Bright yellows and reds are touchy at all temperatures. If you have to fire cone 10 reduction at school, then start testing copper reds. Bright yellows are easier at cone 6, using stains for colorants. Bright blues can be had using cobalt or stains, at just about any temperature.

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Lucky you that you have a stoneware kiln to fire in.

You could fire at Cone six in an electric to get reliable reds and yellows that you buy in a jar. The gas kiln will give you rich colours but they are not predictable or consistent.

Good luck! TJR.

 

 

I tore down my gas kiln 4 years ago and have never missed it. Cone 6 can give you just as much richness and beauty, plus additional reliability. And many glazes in a jar are quite beautiful, too. I came from the typical university system that said cone 10 reduction was the only really acceptable method of making pots. 15 years later, I'm very disappointed in that aspect of my education, because in the real world cone 10 reduction is the least accessible method of firing. But that's another thread.....

 

Bright yellows and reds are touchy at all temperatures. If you have to fire cone 10 reduction at school, then start testing copper reds. Bright yellows are easier at cone 6, using stains for colorants. Bright blues can be had using cobalt or stains, at just about any temperature.

 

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Based on talking to some of the ceramics students who have taken the class multiple times and a few of the aides, we are using long high temperature reduction starting somewhere around cone 10 and going for several hundred degrees of reduction, resulting in an abundance of dark colors, and it makes it easy to have any color you want as long as it is brown or blue. I've been thinking of using a few dark red glazes we have that are iron and copper based and using a little cadmium to possibly brighten the color slightly, but from what I have heard, my teacher frowns on using the toxic cadmium and lead based glazes, reguardless, would cadmium brighten our red glazes or lead to something unexpected?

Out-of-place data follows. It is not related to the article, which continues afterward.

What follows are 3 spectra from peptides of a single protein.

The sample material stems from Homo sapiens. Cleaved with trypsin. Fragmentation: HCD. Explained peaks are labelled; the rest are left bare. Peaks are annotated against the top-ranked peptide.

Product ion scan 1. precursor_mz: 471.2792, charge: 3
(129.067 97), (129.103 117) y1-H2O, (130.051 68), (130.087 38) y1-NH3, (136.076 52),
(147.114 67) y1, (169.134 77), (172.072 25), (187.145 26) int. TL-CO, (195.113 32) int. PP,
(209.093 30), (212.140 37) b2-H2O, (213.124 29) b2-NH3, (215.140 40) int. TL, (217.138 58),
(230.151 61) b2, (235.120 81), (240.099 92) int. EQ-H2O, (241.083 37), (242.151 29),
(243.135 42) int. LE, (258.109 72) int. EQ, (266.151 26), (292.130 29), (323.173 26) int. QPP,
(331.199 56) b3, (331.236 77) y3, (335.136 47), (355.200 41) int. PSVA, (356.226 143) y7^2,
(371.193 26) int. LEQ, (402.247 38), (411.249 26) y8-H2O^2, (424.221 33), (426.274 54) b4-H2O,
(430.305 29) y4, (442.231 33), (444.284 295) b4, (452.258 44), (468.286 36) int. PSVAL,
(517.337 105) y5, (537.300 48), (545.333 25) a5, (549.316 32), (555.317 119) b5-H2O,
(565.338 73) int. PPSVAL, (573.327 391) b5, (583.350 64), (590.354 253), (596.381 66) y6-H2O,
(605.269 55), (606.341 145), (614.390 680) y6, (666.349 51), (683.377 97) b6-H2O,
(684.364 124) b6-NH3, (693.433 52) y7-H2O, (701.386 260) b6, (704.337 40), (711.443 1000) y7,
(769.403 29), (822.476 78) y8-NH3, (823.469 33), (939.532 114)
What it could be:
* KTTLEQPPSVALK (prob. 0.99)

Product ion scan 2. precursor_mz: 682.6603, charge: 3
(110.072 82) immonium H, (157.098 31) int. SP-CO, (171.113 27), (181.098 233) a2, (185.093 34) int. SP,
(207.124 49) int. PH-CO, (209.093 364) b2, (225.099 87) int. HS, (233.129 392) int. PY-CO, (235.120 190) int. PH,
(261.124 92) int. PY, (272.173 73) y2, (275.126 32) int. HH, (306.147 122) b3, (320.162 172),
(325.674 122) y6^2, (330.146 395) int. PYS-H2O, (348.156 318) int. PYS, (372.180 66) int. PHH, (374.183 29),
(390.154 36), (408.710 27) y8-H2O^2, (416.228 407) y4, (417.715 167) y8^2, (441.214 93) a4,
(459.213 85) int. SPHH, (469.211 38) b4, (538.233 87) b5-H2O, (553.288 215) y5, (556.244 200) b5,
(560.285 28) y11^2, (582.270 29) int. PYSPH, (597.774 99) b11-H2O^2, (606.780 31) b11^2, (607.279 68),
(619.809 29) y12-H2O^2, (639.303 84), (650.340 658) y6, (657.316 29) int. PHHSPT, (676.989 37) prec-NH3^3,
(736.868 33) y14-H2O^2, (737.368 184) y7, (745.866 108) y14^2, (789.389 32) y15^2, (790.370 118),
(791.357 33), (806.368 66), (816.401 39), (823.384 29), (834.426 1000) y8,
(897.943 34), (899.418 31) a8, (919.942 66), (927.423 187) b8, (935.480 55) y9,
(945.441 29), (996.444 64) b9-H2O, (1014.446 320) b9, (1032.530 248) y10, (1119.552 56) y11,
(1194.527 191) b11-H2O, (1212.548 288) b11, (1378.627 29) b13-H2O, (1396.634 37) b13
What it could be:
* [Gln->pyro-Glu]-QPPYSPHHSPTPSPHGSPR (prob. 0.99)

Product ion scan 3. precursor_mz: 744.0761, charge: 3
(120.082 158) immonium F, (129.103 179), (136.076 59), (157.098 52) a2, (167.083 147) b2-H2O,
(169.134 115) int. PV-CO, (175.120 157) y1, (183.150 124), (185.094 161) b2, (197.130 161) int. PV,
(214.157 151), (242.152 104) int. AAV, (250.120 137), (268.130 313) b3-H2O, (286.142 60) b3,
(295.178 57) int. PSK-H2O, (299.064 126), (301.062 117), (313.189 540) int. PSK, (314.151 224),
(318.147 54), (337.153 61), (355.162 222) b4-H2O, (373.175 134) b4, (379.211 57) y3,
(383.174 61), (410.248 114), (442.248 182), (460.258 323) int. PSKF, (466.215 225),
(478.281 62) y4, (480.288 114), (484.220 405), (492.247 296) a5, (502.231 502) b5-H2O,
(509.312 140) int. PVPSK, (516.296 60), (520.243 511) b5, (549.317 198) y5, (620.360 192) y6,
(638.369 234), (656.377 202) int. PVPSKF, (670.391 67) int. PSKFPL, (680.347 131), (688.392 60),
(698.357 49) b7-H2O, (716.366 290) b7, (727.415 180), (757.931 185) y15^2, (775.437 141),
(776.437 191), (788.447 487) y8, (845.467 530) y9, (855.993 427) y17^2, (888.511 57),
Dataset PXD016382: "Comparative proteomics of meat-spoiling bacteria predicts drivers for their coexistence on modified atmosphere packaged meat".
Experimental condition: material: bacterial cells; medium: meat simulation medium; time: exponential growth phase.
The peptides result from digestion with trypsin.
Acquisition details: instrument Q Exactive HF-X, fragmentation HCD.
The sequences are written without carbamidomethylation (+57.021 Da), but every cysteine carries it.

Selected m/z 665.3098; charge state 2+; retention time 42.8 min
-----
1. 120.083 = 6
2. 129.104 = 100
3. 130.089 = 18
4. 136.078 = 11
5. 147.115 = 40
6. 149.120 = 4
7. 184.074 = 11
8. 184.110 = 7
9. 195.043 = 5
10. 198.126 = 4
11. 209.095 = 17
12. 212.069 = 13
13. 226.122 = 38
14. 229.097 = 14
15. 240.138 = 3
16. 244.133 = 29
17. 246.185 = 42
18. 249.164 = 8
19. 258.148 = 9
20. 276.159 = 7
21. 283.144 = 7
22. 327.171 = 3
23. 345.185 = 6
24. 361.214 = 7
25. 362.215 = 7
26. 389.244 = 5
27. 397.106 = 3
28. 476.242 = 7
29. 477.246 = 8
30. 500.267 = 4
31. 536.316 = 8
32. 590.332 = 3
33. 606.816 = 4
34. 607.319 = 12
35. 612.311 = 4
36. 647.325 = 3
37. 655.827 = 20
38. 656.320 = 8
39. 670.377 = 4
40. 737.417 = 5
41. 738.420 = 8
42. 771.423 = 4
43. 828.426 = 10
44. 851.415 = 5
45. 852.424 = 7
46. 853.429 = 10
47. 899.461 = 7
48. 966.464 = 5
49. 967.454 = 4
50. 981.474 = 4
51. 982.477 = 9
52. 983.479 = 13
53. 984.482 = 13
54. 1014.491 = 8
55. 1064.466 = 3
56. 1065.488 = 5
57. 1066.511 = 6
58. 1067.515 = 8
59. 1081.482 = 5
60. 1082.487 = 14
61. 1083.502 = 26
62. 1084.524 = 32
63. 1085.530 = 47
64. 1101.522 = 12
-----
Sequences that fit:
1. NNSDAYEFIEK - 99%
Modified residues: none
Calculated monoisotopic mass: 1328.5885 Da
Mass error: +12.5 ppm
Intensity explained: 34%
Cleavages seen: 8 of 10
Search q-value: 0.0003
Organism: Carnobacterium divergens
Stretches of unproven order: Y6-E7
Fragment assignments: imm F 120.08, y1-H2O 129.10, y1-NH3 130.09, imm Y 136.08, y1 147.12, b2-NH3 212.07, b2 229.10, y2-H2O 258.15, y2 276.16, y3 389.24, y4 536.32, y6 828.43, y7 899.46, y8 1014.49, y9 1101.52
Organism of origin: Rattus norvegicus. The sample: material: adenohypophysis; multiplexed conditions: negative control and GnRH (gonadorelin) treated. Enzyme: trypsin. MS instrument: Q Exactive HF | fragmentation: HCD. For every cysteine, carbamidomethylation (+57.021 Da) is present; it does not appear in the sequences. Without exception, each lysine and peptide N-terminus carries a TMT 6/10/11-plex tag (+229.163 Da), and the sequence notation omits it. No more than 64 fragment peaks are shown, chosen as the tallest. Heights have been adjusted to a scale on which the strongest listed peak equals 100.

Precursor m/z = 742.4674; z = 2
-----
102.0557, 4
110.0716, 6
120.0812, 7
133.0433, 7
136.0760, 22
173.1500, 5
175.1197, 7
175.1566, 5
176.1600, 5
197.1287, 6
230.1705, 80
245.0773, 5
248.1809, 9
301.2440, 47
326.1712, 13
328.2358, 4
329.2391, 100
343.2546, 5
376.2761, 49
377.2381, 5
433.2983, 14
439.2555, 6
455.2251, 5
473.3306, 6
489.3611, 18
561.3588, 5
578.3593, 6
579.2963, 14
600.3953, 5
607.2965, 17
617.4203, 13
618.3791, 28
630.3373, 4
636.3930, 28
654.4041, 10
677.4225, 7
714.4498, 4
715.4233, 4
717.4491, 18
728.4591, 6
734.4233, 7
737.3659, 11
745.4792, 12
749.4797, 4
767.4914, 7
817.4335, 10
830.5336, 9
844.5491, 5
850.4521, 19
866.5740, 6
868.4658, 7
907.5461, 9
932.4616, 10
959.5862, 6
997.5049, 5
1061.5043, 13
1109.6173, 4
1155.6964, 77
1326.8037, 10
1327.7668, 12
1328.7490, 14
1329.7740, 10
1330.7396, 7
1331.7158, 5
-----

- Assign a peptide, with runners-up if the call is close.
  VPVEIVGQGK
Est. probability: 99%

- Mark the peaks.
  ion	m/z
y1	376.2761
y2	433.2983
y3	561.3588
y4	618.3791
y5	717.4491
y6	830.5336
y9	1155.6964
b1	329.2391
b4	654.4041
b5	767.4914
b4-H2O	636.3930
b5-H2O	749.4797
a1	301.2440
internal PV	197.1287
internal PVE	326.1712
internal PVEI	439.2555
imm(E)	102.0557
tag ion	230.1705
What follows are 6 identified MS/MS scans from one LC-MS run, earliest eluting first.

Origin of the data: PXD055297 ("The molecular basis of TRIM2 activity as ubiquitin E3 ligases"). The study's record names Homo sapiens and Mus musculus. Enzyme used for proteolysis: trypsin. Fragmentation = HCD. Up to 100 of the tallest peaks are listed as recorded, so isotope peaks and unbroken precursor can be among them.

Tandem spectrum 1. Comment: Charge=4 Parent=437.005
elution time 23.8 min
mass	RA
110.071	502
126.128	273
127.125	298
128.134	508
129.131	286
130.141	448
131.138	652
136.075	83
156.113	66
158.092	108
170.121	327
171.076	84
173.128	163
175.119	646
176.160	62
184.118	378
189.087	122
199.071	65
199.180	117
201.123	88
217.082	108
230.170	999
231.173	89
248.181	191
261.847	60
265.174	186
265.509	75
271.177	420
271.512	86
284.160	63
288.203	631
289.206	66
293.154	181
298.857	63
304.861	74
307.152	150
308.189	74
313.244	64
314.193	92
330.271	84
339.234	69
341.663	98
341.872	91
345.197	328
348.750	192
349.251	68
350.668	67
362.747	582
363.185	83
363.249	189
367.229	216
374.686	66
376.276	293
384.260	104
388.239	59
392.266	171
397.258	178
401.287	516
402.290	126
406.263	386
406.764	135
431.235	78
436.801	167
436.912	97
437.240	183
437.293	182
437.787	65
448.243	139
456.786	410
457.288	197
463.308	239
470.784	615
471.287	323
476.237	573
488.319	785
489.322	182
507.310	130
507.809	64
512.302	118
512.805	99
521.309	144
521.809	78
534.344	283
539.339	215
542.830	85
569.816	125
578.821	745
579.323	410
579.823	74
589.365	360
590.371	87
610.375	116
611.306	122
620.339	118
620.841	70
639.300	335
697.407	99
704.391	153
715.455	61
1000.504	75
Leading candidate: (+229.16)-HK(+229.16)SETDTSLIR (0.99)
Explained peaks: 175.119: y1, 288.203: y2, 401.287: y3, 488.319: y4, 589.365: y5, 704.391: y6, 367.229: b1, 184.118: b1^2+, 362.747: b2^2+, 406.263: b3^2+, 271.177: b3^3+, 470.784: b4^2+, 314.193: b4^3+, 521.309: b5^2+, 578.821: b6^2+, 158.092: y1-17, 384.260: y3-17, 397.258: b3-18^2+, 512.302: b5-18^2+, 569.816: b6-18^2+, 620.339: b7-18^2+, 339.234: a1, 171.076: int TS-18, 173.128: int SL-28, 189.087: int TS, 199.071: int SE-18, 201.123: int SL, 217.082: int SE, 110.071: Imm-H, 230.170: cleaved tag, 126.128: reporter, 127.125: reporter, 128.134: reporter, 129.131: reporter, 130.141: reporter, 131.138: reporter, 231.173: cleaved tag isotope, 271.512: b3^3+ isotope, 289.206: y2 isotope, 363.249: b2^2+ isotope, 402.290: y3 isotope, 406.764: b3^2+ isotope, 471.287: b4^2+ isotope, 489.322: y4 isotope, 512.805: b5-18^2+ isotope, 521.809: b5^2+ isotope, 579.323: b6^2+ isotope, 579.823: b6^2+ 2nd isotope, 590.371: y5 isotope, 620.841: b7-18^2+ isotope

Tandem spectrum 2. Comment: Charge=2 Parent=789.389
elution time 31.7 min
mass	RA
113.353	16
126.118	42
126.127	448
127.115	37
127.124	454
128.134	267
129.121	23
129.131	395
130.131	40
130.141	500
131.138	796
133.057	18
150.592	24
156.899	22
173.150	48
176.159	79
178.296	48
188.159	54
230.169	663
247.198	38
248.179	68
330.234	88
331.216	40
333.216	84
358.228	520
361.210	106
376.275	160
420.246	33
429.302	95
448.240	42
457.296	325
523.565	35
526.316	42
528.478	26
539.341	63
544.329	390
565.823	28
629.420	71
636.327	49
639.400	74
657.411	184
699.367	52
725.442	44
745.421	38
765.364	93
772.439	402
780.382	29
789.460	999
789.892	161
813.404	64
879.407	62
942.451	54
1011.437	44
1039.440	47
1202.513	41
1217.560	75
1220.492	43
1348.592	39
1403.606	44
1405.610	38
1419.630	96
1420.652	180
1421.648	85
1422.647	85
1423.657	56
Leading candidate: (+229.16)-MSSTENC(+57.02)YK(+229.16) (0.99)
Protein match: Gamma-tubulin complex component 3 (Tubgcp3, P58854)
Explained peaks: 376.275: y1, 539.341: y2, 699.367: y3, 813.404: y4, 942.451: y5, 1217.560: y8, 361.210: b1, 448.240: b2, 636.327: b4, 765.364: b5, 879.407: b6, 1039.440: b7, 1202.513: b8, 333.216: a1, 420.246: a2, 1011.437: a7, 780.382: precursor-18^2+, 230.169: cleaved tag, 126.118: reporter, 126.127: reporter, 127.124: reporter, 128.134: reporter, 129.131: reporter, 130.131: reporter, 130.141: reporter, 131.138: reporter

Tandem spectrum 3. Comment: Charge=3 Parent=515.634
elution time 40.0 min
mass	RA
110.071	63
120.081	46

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Based on talking to some of the ceramics students who have taken the class multiple times and a few of the aides, we are using long high temperature reduction starting somewhere around cone 10 and going for several hundred degrees of reduction, resulting in an abundance of dark colors, and it makes it easy to have any color you want as long as it is brown or blue. I've been thinking of using a few dark red glazes we have that are iron and copper based and using a little cadmium to possibly brighten the color slightly, but from what I have heard, my teacher frowns on using the toxic cadmium and lead based glazes, reguardless, would cadmium brighten our red glazes or lead to something unexpected?

 

 

 

 

Depends entirely on the glaze formula. Test, test, test....If it's an iron red, I don't think the cadmium would do much. A bit more bone ash might help, though. If it's a copper red, it will probably screw up the formula. If I was your teacher, I wouldn't allow Cadmium in my studio, end of discussion. The color of your clay is going to have a huge effect on the final outcome of the glaze, too. If you're using a dark clay, then yes, all your glazes are going to be dark.